Category Archive 'Men’s Wear'

31 Aug 2013

More About Goldman’s Dress Code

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Bankers — The two-button suits, buttonless collars, and custom shirts really don’t look that well.

GSElevator, the cynic who earlier this year was offering advice to summer interns, is back at Business insider, with even more sartorial advice.

I find the millenial perspective interesting, though I frequently do not in the least agree. So, instead of quoting him, I will just comment and respond.


Loafers are fine for casual wear, but for business? Especially for investment banking??

My own opinion is that, no, sonny, loafers have not really become appropriate. What has happened is that more tasteless ethnic louts confusedly think the high prices associated with Gucci loafers make them formal and appropriate.

Men walking around offices in loafers will strike the genuinely critical observer as adolescent.

For serious occasions, and banking is serious, a man ought to wear serious adult footwear, with laces.

GSE has lots of money. He ought to get his shoes custom made.

He is right about using shoe trees, but I find his inclination to get his housekeeper to polish his shoes impressively self-entitled. My cleaning women, I think, would typically have either rebelled or done a poor job. I favor getting one’s shoes polished at a shoeshine stand at the station or one’s club.

One other note: Bostonians believe that only waiters swear black shoes. So in Boston, be sure to carefully match fine shades of brown or cordovan to one’s blue and grey suits. Since neither you nor I are actually from Boston, we cannot possibly do what an old school Bostonian would and wear brown shoes with a black suit.



If GSE has seen some Brits running around flashing pink socks, he probably should be told that the proper term is “cerise,” and those gentlemen are subtly boasting about belonging to the Leander Club, the home away from home of aging crew jocks.



No cuffs on full weight formal woolen suits? God forbid! You omit cuffs on summer weight suits, on poplin, khaki, seersucker. But only spivs and ethnic gentlemen with more money than taste wear conventional suits without cuffs.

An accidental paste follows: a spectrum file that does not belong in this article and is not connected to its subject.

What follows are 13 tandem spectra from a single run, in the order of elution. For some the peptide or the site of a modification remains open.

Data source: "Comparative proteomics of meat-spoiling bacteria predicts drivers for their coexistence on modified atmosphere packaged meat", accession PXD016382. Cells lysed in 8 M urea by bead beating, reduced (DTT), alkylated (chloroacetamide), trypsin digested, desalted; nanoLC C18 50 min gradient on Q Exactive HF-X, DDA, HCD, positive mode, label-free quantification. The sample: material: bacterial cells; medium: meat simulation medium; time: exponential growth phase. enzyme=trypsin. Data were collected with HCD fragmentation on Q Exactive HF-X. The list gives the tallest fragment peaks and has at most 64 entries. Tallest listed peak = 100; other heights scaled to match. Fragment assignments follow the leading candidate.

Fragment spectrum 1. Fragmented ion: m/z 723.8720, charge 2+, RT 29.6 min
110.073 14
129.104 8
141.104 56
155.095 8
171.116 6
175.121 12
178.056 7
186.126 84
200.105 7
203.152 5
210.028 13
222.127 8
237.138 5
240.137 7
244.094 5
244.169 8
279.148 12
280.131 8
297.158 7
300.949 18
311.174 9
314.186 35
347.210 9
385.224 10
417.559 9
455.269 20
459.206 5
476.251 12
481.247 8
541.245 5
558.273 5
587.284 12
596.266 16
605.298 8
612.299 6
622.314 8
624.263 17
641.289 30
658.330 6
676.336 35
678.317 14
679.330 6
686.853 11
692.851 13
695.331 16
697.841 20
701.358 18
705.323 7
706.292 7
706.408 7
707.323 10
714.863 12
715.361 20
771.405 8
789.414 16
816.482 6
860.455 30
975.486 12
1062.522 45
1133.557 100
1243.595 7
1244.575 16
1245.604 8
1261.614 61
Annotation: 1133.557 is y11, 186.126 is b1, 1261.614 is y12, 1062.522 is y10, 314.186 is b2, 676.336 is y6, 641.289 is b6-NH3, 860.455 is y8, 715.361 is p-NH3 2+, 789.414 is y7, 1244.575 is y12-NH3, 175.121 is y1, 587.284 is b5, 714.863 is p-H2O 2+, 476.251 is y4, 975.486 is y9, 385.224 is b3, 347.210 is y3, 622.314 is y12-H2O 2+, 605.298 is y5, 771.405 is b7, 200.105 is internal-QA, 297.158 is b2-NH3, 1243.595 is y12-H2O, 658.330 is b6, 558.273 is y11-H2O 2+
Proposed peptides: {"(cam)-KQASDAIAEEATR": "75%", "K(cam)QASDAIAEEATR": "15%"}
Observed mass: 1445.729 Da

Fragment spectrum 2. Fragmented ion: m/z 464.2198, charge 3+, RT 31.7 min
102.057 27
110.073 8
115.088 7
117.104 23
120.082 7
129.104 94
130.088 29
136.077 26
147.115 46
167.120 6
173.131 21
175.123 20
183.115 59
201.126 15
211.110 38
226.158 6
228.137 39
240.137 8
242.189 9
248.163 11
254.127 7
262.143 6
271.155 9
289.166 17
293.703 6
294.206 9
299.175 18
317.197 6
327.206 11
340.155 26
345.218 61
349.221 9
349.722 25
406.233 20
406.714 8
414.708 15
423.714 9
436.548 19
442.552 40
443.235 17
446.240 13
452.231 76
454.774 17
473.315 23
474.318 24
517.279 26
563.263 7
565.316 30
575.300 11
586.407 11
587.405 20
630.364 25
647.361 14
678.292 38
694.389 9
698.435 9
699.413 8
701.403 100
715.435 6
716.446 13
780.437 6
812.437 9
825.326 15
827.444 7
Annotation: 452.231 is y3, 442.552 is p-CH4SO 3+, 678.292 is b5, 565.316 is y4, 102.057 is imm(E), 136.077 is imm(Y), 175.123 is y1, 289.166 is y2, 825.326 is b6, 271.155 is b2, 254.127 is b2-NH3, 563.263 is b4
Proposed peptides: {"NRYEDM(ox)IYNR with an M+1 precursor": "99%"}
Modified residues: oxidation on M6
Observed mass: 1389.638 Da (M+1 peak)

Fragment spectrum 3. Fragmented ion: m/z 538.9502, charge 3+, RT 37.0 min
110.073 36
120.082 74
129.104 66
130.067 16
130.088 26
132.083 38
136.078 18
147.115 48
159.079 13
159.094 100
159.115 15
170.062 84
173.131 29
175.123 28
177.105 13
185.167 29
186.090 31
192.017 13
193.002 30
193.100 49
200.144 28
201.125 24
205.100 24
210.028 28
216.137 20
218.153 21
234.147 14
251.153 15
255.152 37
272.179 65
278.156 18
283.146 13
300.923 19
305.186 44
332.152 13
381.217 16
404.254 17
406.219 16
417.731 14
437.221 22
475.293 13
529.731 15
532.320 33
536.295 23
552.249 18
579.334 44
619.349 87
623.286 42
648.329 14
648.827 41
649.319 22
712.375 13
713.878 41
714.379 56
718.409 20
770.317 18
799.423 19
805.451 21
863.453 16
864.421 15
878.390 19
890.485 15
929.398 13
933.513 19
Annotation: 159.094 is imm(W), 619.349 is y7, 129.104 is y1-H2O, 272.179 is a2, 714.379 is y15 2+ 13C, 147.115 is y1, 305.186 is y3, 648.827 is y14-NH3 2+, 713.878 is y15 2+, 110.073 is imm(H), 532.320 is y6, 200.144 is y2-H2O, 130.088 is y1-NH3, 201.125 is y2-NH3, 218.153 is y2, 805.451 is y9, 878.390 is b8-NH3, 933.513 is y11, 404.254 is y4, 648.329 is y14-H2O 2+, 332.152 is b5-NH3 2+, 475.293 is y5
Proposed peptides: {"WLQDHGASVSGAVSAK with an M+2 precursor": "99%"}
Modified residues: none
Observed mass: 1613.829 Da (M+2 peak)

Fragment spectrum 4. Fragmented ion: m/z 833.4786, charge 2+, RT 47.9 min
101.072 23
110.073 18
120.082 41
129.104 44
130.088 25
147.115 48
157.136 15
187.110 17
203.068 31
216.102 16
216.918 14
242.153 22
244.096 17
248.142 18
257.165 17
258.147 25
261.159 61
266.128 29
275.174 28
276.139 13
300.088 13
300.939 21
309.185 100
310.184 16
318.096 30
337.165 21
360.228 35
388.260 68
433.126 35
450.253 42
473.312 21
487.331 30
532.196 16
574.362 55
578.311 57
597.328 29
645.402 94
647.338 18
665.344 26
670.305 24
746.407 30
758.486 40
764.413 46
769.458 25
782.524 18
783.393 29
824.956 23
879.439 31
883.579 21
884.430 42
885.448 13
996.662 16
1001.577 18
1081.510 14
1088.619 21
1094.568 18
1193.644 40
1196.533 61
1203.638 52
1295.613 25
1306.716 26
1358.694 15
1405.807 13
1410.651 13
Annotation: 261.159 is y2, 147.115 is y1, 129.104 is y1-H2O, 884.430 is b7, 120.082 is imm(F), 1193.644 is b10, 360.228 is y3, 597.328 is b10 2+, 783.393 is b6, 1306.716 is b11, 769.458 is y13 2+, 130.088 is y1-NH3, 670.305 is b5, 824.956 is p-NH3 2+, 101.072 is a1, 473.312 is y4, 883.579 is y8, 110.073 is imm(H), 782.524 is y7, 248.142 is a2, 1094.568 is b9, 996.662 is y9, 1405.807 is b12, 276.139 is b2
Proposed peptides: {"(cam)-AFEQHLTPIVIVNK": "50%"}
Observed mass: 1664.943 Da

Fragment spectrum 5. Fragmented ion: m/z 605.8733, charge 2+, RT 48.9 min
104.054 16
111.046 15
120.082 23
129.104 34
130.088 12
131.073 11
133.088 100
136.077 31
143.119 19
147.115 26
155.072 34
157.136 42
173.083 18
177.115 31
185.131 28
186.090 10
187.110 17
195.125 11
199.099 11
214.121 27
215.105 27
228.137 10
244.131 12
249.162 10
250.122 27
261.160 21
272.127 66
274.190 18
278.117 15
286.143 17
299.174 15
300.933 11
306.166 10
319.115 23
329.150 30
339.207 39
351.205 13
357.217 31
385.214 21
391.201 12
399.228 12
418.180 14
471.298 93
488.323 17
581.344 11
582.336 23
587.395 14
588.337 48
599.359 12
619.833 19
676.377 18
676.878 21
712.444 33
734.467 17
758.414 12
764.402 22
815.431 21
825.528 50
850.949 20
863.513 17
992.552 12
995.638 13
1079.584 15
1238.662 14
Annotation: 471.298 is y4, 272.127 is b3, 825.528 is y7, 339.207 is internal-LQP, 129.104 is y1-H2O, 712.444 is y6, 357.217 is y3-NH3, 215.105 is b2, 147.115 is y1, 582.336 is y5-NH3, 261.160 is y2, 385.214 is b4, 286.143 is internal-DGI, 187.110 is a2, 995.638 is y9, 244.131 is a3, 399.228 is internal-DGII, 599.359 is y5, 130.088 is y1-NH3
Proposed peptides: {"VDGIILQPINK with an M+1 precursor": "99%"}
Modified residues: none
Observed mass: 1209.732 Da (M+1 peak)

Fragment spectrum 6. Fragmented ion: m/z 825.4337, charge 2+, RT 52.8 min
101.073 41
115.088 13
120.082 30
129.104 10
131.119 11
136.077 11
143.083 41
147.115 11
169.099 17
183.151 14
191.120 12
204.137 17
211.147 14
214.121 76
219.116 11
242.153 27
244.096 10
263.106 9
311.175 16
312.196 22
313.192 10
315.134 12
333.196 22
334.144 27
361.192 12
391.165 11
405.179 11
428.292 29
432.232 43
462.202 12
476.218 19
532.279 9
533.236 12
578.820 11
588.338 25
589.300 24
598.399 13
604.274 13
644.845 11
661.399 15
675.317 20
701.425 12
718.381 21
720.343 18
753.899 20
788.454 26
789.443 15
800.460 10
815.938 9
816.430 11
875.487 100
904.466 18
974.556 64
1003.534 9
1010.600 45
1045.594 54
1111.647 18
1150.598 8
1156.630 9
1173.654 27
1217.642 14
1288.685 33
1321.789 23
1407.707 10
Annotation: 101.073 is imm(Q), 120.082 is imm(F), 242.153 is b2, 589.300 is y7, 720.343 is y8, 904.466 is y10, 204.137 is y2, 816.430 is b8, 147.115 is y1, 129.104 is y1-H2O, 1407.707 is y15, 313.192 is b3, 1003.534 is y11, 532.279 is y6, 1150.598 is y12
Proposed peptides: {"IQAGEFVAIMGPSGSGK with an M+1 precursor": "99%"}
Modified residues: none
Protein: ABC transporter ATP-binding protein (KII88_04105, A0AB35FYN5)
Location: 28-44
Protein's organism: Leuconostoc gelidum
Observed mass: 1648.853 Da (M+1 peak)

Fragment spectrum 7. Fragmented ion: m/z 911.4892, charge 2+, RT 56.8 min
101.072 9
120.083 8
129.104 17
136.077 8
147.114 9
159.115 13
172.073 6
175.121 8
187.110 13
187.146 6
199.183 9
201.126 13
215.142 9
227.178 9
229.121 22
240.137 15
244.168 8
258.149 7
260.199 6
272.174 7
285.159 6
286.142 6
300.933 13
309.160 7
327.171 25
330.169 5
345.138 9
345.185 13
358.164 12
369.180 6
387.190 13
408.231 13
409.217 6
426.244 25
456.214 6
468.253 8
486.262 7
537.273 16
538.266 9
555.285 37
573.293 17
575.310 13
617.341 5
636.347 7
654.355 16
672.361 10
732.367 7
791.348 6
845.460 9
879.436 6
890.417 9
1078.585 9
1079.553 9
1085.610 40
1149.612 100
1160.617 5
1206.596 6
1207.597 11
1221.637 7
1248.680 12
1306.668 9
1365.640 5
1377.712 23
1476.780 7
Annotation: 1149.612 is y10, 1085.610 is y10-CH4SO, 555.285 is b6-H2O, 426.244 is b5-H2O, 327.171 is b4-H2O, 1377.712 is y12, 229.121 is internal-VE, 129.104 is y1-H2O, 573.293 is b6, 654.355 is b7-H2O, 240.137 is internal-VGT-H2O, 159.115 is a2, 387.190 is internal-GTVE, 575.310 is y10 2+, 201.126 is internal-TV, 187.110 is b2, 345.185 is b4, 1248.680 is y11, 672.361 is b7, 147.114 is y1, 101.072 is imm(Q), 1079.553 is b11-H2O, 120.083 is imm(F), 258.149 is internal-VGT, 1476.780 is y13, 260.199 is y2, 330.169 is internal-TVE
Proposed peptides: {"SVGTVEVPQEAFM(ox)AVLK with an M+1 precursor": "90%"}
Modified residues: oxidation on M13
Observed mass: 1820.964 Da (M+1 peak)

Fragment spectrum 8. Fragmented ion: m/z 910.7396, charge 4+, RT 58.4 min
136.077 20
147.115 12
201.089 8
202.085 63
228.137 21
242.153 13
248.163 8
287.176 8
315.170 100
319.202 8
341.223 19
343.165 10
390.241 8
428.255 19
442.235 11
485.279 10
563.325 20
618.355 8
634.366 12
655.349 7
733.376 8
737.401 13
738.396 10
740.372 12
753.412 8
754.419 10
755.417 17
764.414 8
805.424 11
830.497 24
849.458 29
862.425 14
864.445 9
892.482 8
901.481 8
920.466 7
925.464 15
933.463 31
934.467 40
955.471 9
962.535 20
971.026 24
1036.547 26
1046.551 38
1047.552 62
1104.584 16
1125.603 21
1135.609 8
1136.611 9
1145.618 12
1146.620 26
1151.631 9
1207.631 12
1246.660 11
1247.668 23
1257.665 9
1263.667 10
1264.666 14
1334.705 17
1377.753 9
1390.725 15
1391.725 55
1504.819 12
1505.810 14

Pleats are entirely a matter of ephemeral fashion and individual taste.

If you don’t wear a belt, you will have difficulty carrying a handgun. Your trouser waistband will not provide adequate support. Besides, trousers without a belt buckle concealing the top closure look too informal.



Obviously, no gentleman should ever wear a visible haberdasher’s logo on anything but a polo short (and, personally, I used to remove Rene LaCoste crocodiles with a razor blade when I was really hard-core).

I think all bespoke trousers ought to come with suspender buttons. I’d say that one ought to wear, in most cases, both a belt and suspenders: the belt purely ornamentally to complete the look of the trousers, and the braces for actual support.



In general, one should avoid white collared coloured shirts. Most men simply cannot pull them off. They are naturally expressive of vanity and excess. And they shout aloud: “I have been to a custom shirtmaker.”

I have my doubts about custom shirts in general. In most cases, they are not superior in fabric, tailoring, or even cost to good men’s off-the-peg shirts, but they are fussier. I have had shirts custom made, but I found that I actually don’t like tailored sleeves which closely hug the wrist, and I’m perfectly content with standard Oxford cloth white shirts from Brooks Brothers, J. Press, or Paul Stuart.

I tend to associate the precise shape of the collar and whether or not the shirt has a pocket with exactly which traditional men’s shop sold me the shirt.

Those of us who attended certain universities tend to wear button down collars in all but the most formal of diurnal circumstances. If one understands these things correctly, one understands that men’s style is timeless. There are no 1990s. There are no 2020s. If Cary Grant came to work at Goldman’s wearing the grey suit he was wearing in North by Northwest (1959), he’d look better than anyone else and he’d be perfectly in fashion.

I think cufflinks are excessive most days, and French cuffs too much trouble. But this sort of thing is within the realm of individual taste and expression. But, if you are going to wear cufflinks in the daytime, they had better be discreet and in careful good taste.



You have to tie a Windsor knot if you are wearing a wide collar and/or if you happen to be using a thin tie. Very old neckties often lack good linings. Well-made contemporary neckties, on the other hand, typically form an excellent knot when tied simply in the four-in-hand knot. A Windsor knot will be too big for many collars, will not suit a lot of modern ties, and is liable to identify you as an egotistical Bond villain to any observant agent of MI6 in your vicinity.

If you do not know how to form a tie with what, in my circles, we called a “wimple,” you don’t know how to tie a tie properly. It is an essential ingredient in any properly tied necktie, and if Al Sharpton ties one and you don’t, it may be very sad indeed, but Al Sharpton is right and you are wrong.